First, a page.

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Study: US digital music will overtake CDs in 2012

updated 07:40 am EDT, Wed March 30, 2011

Analysts see digital music past CDs in 2012

Digital music should overtake CDs in the US for the first time next year, Strategy Analytics said in a new study. It expected CDs to continue dropping a steep 40 percent from $3.8 billion in revenue for 2010 to just $2.7 billion in 2012. Digital, led mostly by iTunes, would keep growing and just edge past the physical medium to hit $2.8 billion.

Online music sales weren't growing as quickly as expected by the labels, digital media research head Martin Olausson said, leading to the overall market shrinking from $6.2 billion last year to $5.5 billion in 2012. The analyst firm still saw digital music growing but believed labels would still "struggle" as they faiuled to understand how to latch on to digital.

Apple's iTunes policies meant that direct downloads would still rule by 2015, with singles making up 39 percent of digital music, and 32 percent representing albums. Subscriptions like Rhapsody or the Zune Pass would still be the minority at 14 percent, while an upcoming Spotify US launch and other possible deals would carve out another 14 percent for free, ad-sponsored music. Labels had to consider subscriptions and other unlimited approaches if they hoped to see revenue grow, Strategy Analytics said.

Industry organizations such as the RIAA in the US and the worldwide IFPI have regularly said the drops in music revenue are only due to piracy. However, it's also believed some of the drop is due to the decline of the album format. Much of the industry's peak in the 1990s was credited both to stronger whole albums in some cases as well as the frequent necessity to buy a whole album at $15 to $20, even when only one or two songs were interesting.



By Electronista Staff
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  1. Jonathan-Tanya

    Fresh-Faced Recruit

    Joined: Oct 2004

    -2

    strong economy in the 1990's

    look at newspapers, which were neither impacted by poverty or even by digital newspapers, per se.

    They still tanked with the move to the internet.

    Piracy is real, also existed in the 1990's, but other factors beyond buying albums are at play - there was a stonger economy then, and the internet as competitor, was really not so strong.

    My daughter listens to songs on YouTube all the time. If you removed your songs from YouTube - fine, it's like removing them from the radio, if you don't want anyone to hear them, go ahead.

    There are millions of songs, my daughter is going to listen to one that is available.

    So that, is the crux of it. Don't make it available and nobody misses it. Make it available, and people listen for free.

    Piracy may be an issue for back titles, but for new songs, this is the dilemma they will constantly face.

  1. GilbertGaldo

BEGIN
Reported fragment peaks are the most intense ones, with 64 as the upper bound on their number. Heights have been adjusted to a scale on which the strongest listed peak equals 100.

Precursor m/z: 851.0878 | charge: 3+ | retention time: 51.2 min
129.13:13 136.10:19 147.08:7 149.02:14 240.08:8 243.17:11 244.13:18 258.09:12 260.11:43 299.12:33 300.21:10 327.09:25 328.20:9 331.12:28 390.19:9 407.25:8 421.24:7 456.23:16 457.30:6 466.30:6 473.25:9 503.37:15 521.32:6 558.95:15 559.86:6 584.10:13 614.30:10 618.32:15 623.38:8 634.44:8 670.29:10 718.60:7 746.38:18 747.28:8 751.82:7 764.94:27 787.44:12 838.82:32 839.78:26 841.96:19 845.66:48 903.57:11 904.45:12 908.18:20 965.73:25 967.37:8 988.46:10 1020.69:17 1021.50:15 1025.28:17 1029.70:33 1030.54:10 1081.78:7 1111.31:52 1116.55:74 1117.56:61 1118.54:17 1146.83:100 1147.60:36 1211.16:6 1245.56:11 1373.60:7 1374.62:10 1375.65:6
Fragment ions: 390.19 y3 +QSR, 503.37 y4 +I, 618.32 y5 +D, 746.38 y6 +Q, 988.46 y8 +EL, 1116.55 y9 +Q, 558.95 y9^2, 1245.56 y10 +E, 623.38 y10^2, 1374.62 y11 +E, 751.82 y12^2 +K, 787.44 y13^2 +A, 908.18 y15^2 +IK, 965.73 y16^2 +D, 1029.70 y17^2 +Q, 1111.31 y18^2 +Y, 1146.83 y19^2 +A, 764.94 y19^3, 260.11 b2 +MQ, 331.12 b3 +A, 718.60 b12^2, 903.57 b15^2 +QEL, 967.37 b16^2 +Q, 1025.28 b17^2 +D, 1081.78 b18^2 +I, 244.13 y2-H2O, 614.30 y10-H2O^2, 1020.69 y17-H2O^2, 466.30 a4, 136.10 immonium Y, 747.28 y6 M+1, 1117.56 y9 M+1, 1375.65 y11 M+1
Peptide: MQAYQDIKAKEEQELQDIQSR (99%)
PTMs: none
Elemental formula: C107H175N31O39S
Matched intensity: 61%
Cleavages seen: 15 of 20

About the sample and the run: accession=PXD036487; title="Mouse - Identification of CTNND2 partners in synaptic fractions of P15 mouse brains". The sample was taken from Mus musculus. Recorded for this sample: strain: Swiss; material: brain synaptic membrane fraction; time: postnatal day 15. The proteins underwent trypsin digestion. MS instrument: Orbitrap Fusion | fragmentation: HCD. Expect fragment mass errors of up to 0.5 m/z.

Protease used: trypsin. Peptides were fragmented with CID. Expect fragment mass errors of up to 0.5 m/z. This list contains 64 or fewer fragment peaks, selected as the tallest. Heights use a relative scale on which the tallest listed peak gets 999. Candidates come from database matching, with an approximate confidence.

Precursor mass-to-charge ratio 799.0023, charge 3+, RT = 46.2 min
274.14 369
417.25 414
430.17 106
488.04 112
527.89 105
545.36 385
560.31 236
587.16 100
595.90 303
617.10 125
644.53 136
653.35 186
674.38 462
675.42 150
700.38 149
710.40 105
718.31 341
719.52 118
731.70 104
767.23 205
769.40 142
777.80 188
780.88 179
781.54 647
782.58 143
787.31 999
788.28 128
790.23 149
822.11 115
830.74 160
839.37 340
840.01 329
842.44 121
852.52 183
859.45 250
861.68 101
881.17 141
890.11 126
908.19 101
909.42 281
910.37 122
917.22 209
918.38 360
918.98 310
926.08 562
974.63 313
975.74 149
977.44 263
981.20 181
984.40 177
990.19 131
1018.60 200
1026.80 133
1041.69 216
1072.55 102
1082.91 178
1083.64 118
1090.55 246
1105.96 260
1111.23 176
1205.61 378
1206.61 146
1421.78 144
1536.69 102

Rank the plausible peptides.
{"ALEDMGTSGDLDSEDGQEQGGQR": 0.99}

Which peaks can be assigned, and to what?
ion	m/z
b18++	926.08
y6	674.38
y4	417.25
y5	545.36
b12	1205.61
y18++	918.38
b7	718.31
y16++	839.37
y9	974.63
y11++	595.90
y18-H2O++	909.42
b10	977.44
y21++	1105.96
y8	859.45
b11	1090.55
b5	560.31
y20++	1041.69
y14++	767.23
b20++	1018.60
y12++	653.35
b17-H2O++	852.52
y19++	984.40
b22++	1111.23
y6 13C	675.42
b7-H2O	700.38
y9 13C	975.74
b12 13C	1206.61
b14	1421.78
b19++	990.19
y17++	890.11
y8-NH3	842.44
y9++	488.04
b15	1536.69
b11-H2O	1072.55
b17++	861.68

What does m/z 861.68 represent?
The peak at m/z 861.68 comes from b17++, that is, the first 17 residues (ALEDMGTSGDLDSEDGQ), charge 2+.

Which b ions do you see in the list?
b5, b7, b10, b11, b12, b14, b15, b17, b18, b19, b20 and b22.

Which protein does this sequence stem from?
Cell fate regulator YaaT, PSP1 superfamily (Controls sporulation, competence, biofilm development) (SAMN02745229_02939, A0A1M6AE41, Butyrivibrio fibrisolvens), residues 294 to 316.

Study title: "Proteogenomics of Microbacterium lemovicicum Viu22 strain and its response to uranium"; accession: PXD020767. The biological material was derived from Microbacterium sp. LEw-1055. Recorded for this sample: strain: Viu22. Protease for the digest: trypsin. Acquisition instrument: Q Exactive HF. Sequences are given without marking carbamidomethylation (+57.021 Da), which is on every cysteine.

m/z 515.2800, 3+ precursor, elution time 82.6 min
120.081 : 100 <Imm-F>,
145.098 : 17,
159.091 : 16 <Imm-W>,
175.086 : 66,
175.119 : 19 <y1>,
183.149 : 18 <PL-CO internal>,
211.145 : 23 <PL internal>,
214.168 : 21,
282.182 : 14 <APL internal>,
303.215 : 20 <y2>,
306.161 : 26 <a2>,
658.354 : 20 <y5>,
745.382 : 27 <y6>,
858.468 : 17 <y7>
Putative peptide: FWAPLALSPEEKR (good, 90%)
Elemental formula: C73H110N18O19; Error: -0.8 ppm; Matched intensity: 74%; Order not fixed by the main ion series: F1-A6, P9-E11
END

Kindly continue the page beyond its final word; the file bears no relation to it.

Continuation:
Fresh-Faced Recruit

    Joined: Jan 2011

    +2

    CD's are digital music

    Whether you download music or listen to cds, music today is digital. It should be online downloads versus physical media. Why can't everyone get this right?

  1. Flying Meat

    Dedicated MacNNer

    Joined: Jan 2007

    0

    3.8 billion?!!?

    Honestly. What the heck have they been doing with all that money? Obviously it was even more in the CD hay days.
    Is this the first time I've noticed a value associated with that market, or did they just not make that info generally available.
    Gruesome. No wonder they never really reduced the price of music CDs. Didn't want to stop wallowing in massive amounts of cash, I'll bet.

  1. Athens

    Addicted to MacNN

    Joined: Jan 2003

    +1

    Well...

    Posted this in the wrong Story but oh well

    I go to the store looking for CD's priced at $10.00 or less. I refuse to pay more for music.

    Problem 1) can't find many CD's, at all. The selection is c***
    Problem 2) most of what they do have is priced between 15.00 and 20.00
    Problem 3) the very few that are 10.00 or less I already own or suck badly.

    Music industry is killing itself.

  1. elroth

    Junior Member

    Joined: Jul 2006

    0

    missing something

    I've never seen the RIAA mention the market for used CDs. It's a huge market - just look at Amazon Marketplace sellers or eBay. Used CD sales don't count in the statistics.

    @Athens - there are some pretty cheap prices on new CDs in the Amazon Marketplace, even including shipping costs - a boatload under or around $10. Some sellers import from England, for example, where many older CDs especially are much cheaper. It depends on what music you like.

    I like whole albums and buy a lot of them, but only lossless, except once in a while when the album's not on CD..

  1. ferdchet

    Fresh-Faced Recruit

    Joined: Feb 2011

    0

    Surprising (that it's only happening now!)

    I would have figured that CD sales were lower than digital sales a few years ago. I think elroth must be right - Amazon is propping up the CD part of the music industry. I am still amazed that places like FYE are still around selling CDs - and at full retail! Those stores always look like ghost towns, but someone must be dumb enough to shop there.

    Most CDs seem to have a few good songs and the rest is c***. It's gotten worse with the artists the music industry shoves through their meat grinder the last few years. I love iTunes and Amazon MP3 for that so I can pick what I want, and leave the c***. That's the part that pisses the music industry off the most. They want to charge full price for 80% c***.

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